Today, the National Electrical Manufacturers Association published the 2017 edition of its Electrical Standards & Products Guide (ESPG), a comprehensive listing of NEMA electrical standards as well as an extensive directory of manufacturers and their products.
According to Jim Wright, chairman of the NEMA Codes & Standards Committee, standards play a vital part in the design, production, and distribution of products destined for national and international commerce.
“Technical standards benefit users and manufacturers by improving safety, eliminating misunderstandings between manufacturer and purchaser, and assisting the purchaser in selecting and obtaining the proper product for his particular need,” Wright said.
NEMA members are eligible for a 20 percent discount on standards. Other benefits of choosing a NEMA standard include:
- Customizable formats and packages
- Use of the free NEMA Standards Tracker
- Access to usage reports
- Document previews
Historical and redline documents included at no additional cost ESPG is used by military, government, and private buyers who work in architecture, construction, lighting, medical imaging, motors and industrial controls, transmission and distribution, transportation, and other industries that specify and use electrical equipment.
NEMA publishes more than 700 electrical standards and technical papers governing millions of unique member products across 52 market segments.
A complimentary copy of ESPG may be downloaded here.
The proposed rule would implement an efficiency standard for general-service light bulbs that would effectively eliminate energy-efficient halogen bulbs, CFL bulbs, and many specialty incandescent bulbs starting January 1, 2020. Halogen bulbs have been widely available since 2012, and the industry invested millions of dollars to produce these incrementally more efficient bulbs in the U.S., employing hundreds of people. The DOE also seeks to regulate a variety of decorative light bulbs, such as those used for chandeliers, requiring that they be LED-only by 2020—regardless of whether acceptable replacements are technically feasible.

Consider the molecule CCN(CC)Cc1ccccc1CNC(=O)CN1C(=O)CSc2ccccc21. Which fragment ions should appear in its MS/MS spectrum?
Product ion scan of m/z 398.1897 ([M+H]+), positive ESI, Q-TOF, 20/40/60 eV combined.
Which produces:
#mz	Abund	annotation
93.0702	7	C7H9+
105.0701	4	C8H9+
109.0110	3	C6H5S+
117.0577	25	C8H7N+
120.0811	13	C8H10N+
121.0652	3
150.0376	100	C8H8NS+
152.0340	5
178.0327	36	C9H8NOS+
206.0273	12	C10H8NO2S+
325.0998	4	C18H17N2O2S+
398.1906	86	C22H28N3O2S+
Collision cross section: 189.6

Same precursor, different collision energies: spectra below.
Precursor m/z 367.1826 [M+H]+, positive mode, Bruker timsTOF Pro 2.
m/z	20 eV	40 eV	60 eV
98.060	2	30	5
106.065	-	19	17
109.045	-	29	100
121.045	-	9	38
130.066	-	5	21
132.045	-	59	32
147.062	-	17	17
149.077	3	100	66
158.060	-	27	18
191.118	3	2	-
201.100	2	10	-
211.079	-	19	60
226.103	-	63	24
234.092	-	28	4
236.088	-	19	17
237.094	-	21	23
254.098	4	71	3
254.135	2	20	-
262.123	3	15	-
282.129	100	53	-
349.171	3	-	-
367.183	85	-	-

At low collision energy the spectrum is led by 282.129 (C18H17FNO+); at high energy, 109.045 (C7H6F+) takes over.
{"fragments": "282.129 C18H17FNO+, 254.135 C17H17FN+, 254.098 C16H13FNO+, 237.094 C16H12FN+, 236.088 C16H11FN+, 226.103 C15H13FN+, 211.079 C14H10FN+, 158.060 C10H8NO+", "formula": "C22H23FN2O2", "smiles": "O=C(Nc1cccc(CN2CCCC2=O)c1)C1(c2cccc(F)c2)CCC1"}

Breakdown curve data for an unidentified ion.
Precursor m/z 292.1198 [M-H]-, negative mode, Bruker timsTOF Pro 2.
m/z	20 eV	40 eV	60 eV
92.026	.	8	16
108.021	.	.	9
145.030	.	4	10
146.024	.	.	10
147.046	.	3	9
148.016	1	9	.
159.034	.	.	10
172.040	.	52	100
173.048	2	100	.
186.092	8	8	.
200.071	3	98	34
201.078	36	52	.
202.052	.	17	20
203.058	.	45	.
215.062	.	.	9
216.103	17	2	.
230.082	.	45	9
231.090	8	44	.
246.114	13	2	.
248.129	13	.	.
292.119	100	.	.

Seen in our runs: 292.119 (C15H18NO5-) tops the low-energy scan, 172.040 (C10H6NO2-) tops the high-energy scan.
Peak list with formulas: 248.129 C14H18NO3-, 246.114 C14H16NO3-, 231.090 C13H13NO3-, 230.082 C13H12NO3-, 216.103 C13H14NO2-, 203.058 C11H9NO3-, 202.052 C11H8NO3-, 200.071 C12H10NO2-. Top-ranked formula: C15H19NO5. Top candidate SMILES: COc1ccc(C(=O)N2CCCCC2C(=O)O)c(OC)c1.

In its comments, NEMA encouraged the DOE to adopt new energy conservation standards for general-service LED lamps and some specialty lamps where it was economically justified and technologically feasible. “Most specialty bulbs are installed in too few sockets and consume too little electricity to meet Congress’ threshold for DOE regulation,” said NEMA’s vice president for government relations, Kyle Pitsor. “The cost to produce additional efficiency improvements in the general-service halogen bulb cannot be economically justified because over a real-world expectation of bulb life consumers will never see a positive payback in lower energy bills. Furthermore, manufacturers will not make new bulbs if consumers are unlikely to buy them.”
The DOE will publish the final ruling before January 1, 2017. If the NEMA recommendations are not adopted, consumer choices will be dramatically more limited, while lighting producers will be left with stranded U.S. manufacturing investments and at-risk jobs. In place of disrupting the industry and market by eliminating whole classes of light bulbs, the NEMA comments offer an alternative path.
“It seems to us it would be wiser for the DOE to take into account already-occurring market changes and respect the consumer’s right to decide which light bulb options meet her or his specific lighting needs,” Cosgriff said.